This is an article in the series “Drawing as it develops“, which includes a study of my daughter Amie’s drawings from 16 months onwards (this is the fifth article in that sequence), as well as Some TheoryTips for teaching drawing to a very young child, and a growing bibliography.

  • Amie at 20 months: Representation becomes a side-issue

Up to this point, the colorfulness of Amie’s drawings was due primarily to my encouragment. Orange was the one that appealed to her most and the first one she could name with confidence.  In any case, when she was 20 months old,  representation was much more important to her: she spent a couple of days intensely drawing “airplanes”. You can read all about this stage in article 4.

I believe this short representational burst was a fluke discovery, and too early in the normal development of a child’s drawing anyway. She soon lost interest in it, reverting back to the old (ad hoc) way of naming her drawings, or naming everything “airplane”, if she named them at all. Besides the occasional “rainbow,” she didn’t try to systematically represent any other objects.

  • Colors and their names

At the end of that atypical and short representational period, color burst upon the center stage. She made the following drawing on 4 May:

Color drawing (crayon) by Amie 4 May 07

The more the colors appealed to her visually, the more she became engrossed in learning their names. Whereas earlier it had taken her a while to learn “orange” and “white”, she now it picked up new names very rapidly. By 4 May she could name most of the colors in her crayon box, the most notable exceptions being yellow, blue and green.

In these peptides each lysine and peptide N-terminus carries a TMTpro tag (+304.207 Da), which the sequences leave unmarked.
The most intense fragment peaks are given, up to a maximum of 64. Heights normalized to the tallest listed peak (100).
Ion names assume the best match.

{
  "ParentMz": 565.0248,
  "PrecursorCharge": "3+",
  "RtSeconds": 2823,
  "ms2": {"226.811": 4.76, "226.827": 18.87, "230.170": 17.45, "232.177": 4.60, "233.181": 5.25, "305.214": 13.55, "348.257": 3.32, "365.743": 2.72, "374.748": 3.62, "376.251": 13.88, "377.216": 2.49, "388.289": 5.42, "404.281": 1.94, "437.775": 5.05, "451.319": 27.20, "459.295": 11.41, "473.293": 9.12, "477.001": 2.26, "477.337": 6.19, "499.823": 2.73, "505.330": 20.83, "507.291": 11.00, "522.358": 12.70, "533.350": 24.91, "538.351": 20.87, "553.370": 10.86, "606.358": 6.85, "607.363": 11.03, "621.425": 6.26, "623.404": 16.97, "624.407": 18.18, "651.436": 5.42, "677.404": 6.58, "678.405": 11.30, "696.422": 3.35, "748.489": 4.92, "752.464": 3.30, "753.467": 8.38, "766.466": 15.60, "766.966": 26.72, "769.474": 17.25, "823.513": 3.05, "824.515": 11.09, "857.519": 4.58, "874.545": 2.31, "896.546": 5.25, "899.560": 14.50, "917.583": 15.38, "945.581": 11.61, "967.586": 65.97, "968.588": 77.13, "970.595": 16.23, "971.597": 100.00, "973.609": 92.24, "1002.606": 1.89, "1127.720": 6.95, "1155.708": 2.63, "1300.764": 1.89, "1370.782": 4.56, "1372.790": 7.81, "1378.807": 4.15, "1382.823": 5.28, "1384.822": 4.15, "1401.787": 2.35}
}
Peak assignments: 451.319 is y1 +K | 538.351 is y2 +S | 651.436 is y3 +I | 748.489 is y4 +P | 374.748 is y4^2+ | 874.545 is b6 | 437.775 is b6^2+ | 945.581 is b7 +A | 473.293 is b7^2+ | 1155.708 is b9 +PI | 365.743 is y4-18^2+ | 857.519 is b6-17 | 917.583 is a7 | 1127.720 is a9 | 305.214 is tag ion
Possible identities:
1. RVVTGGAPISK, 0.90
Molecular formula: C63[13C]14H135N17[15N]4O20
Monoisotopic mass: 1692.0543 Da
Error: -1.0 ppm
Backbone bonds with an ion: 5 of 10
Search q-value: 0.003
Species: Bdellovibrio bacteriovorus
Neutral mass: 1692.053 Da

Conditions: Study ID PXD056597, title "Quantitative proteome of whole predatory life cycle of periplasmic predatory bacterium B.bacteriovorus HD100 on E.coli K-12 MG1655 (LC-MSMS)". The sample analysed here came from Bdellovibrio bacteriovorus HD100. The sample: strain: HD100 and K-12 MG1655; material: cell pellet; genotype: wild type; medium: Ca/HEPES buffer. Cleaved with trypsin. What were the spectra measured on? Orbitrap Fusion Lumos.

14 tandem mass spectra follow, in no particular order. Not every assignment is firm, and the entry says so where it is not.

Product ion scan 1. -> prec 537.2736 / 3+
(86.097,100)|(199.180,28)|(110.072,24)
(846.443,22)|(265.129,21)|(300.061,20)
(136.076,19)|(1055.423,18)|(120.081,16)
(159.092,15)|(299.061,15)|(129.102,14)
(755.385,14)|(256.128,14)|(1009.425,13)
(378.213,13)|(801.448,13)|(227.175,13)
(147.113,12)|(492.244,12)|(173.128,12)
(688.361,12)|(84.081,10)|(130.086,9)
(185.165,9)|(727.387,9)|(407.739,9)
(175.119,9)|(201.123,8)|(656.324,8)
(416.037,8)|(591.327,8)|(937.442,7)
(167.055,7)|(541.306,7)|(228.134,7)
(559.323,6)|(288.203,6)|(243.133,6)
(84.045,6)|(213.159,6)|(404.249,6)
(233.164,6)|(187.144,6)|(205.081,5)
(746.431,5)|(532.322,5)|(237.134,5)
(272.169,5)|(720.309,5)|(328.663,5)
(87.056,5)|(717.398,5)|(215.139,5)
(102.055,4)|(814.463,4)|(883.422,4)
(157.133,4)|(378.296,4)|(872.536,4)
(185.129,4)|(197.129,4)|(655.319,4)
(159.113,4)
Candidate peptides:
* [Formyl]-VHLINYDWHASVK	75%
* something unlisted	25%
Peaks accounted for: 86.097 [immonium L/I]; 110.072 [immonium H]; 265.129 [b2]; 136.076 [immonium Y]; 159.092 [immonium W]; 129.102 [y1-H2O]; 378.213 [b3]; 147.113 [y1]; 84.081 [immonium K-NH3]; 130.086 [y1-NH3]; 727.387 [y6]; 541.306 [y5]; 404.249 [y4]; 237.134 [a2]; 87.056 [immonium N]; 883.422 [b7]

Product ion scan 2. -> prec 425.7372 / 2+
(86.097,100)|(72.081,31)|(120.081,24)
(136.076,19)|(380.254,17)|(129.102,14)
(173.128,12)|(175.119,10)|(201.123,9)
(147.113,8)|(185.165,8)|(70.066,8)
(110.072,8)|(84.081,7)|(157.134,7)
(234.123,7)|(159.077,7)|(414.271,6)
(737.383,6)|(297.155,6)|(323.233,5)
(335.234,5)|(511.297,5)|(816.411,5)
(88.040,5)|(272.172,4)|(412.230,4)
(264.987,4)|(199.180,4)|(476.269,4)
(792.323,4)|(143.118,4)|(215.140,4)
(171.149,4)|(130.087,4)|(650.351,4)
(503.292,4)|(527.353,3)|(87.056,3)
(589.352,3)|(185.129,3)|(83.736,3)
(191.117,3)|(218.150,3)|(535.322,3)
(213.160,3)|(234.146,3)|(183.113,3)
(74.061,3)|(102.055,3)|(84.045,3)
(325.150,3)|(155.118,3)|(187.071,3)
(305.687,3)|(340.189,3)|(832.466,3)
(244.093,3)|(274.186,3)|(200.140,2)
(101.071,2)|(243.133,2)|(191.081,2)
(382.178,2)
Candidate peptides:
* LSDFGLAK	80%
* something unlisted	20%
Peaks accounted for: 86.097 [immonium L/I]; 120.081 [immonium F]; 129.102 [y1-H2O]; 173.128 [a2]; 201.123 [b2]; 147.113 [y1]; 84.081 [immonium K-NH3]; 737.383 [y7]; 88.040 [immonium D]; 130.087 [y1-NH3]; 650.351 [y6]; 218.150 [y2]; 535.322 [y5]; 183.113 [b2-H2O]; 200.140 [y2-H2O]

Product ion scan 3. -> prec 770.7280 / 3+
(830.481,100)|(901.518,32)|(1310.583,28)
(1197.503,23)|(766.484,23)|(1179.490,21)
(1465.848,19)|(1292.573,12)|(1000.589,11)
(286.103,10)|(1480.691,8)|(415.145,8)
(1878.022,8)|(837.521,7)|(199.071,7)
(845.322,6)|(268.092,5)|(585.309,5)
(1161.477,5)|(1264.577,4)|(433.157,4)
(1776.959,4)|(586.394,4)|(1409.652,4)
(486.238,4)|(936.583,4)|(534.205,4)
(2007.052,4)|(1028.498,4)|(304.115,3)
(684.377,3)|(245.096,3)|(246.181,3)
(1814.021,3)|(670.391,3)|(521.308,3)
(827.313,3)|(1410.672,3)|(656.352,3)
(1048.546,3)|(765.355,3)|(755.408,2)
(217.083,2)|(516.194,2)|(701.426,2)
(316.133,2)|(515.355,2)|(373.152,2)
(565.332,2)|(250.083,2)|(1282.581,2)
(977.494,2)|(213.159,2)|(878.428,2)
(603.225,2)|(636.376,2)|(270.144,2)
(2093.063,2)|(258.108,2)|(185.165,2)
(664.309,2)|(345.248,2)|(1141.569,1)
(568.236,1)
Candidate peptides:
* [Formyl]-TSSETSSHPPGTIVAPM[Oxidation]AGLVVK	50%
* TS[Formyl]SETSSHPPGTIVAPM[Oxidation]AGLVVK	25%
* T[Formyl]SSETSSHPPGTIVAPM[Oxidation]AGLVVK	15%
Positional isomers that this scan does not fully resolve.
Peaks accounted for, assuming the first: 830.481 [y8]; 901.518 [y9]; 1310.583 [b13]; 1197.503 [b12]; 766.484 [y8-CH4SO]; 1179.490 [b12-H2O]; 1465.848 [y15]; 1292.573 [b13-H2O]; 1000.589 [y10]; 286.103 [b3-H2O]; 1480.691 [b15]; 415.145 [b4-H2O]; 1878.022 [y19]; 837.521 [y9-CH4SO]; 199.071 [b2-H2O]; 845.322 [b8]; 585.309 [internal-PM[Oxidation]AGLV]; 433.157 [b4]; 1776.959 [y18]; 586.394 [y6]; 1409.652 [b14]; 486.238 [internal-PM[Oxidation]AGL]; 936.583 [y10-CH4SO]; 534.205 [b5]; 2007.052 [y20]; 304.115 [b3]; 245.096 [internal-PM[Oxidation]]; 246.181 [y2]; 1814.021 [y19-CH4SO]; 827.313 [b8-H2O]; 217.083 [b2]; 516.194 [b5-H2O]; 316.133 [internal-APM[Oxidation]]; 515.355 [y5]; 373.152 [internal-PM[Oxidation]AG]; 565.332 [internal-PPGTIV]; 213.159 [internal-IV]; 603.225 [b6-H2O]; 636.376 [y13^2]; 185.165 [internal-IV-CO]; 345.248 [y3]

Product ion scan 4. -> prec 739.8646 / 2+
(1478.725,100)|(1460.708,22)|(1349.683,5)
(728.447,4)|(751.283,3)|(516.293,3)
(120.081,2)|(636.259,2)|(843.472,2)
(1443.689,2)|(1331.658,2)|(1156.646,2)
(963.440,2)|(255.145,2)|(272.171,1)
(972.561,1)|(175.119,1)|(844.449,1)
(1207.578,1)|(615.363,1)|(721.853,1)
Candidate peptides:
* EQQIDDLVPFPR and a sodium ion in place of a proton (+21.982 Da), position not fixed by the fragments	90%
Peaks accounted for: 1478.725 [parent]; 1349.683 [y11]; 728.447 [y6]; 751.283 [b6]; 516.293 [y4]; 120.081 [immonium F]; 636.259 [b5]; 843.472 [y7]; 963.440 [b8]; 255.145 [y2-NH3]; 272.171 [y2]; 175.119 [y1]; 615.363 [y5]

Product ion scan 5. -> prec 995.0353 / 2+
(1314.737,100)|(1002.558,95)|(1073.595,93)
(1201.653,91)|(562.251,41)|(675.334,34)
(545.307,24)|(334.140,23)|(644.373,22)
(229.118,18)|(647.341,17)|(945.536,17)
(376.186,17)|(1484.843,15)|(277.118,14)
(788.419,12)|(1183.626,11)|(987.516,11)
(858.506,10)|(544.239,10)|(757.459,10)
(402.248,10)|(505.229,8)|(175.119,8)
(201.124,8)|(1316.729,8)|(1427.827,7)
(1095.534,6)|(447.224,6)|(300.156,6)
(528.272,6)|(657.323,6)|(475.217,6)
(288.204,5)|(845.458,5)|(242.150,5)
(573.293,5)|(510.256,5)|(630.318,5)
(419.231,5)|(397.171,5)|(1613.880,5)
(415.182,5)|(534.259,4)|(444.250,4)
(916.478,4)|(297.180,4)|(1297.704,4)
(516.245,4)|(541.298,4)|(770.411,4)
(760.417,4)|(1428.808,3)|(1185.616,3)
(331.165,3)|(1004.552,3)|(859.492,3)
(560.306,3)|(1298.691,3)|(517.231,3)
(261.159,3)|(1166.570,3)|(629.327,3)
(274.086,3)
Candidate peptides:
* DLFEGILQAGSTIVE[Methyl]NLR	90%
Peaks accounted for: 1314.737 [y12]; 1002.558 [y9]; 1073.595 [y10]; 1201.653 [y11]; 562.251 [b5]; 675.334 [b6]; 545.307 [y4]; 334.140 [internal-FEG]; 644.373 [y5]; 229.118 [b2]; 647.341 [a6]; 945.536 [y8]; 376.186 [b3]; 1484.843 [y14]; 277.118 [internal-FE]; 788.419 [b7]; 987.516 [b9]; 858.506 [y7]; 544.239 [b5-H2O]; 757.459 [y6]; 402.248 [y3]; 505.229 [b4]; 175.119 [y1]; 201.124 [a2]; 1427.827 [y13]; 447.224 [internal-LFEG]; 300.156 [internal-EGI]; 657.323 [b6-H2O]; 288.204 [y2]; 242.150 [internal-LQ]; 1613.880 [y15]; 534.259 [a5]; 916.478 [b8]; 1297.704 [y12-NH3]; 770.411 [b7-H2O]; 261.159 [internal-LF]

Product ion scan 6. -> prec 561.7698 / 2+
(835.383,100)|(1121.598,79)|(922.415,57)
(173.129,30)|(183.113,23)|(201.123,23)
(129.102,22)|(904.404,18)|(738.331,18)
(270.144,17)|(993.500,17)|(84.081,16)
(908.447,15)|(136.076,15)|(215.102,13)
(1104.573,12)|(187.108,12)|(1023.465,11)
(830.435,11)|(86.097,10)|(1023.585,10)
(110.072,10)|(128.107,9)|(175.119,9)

“Yellow,” I suspect, was difficult to pronounce and probably sounds pretty strange too. When I ask of yellow what color it is, she answered “blue”. As for blue and green: I think she couldn’t readily distinguish between them. When I asked: “what color is that?” she would either stare and half-smile, indicating she wanted me to answer my own question, or she would blurt out the first color (blue or green) that came to mind.

6 May:

Amie’s color crahyon drawing of around 4 May 07  Amie’s crayon drawing of 6 May 07

By 7 May she could instantly and correctly distinguish and name violet, red, pink and orange, but still no green, blue, and yellow.

  • Other things to do

After about a week of coloring, I had the feeling that Amie lost interest in drawing. When asked if she wanted to draw, she no longer sat down with me to draw one full sheet after another. Spontaneous trips to the drawing table became rarer and the stays shorter. Still, she would once in a while produce intense drawings like these, from the second week of May (forgot to date them!):

Amie’s crayon drawing of second week May 07  Amie’s crayon drawing of scond week of May 07

At daycare she loved the Silky crayons, with which she started laying thick patches of vibrant color (9 May):

Amie’s crayon drawing of 9 May 2007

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